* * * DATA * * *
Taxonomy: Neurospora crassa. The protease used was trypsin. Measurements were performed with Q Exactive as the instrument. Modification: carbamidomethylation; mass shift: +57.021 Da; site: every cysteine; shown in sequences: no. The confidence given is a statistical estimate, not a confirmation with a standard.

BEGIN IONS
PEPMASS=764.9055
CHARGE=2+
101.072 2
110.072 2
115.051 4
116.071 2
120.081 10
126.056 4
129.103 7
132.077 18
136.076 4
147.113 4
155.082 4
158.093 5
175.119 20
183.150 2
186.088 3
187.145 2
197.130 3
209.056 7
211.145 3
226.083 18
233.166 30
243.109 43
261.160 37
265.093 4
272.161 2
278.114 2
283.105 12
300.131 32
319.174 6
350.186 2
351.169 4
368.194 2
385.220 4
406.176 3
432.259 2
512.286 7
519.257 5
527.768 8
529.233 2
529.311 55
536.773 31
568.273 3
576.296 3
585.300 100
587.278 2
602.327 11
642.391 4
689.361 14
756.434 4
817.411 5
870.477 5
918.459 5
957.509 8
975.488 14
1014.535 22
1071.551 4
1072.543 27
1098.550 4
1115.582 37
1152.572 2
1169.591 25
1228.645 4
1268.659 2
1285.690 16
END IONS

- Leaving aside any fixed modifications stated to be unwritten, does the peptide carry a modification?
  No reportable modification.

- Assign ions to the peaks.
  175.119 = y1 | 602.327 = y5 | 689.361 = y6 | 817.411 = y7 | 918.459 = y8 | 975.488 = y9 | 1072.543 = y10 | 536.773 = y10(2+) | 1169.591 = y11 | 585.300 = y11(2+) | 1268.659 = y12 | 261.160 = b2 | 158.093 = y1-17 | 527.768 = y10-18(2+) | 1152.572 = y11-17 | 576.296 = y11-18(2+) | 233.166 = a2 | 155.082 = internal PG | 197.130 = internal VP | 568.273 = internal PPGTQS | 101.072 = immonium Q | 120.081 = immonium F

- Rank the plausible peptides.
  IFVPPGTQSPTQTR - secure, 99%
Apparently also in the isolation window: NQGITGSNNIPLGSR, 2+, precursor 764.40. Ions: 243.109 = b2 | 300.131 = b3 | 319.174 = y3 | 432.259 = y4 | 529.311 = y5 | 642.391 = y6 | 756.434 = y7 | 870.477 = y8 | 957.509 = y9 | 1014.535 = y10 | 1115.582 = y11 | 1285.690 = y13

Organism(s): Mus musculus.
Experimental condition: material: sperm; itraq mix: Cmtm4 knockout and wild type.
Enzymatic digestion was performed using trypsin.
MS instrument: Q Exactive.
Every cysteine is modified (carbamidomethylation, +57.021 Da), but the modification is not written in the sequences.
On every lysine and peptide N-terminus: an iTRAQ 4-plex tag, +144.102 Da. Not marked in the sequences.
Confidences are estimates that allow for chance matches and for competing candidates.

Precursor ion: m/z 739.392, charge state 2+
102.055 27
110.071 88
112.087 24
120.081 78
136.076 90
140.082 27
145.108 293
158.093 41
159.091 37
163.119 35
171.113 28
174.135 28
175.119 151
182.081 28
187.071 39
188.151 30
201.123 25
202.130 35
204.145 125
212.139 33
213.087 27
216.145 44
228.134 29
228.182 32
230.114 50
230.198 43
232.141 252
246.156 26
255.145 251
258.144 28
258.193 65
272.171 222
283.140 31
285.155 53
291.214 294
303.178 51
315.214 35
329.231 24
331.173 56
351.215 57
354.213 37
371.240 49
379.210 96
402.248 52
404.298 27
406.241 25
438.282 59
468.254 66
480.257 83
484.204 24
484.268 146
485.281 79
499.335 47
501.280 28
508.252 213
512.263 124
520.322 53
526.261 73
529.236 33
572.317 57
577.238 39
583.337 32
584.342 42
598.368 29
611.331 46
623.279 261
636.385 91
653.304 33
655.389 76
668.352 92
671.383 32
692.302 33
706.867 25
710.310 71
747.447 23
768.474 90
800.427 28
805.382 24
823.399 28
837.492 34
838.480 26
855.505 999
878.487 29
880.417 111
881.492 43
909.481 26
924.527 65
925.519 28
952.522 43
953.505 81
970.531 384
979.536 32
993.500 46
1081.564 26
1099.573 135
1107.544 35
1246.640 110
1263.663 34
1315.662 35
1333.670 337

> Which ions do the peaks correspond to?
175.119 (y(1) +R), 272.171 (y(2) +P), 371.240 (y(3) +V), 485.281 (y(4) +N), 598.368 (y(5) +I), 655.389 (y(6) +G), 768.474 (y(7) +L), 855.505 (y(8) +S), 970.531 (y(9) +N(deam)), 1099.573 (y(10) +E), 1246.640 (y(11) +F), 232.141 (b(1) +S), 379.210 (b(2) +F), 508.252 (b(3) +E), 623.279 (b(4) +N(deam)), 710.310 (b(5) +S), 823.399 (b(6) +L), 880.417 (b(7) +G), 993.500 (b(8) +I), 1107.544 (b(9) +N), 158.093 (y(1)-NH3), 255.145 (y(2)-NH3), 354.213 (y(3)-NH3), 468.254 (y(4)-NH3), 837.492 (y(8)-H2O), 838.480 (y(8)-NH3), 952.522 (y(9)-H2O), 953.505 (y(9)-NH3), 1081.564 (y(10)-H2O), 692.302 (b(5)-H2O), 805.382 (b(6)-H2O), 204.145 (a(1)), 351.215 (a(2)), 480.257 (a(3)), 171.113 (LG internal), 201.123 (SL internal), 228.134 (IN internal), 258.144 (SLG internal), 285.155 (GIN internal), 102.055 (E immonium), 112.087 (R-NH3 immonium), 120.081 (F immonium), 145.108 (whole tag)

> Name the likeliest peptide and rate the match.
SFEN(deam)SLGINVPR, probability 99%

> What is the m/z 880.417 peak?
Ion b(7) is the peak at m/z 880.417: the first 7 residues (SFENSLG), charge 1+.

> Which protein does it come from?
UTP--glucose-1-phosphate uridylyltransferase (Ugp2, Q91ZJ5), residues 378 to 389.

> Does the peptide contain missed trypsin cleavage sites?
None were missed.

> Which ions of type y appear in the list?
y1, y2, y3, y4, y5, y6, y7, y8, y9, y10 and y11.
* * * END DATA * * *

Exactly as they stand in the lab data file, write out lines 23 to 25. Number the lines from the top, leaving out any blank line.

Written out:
211.145 3
226.083 18
233.166 30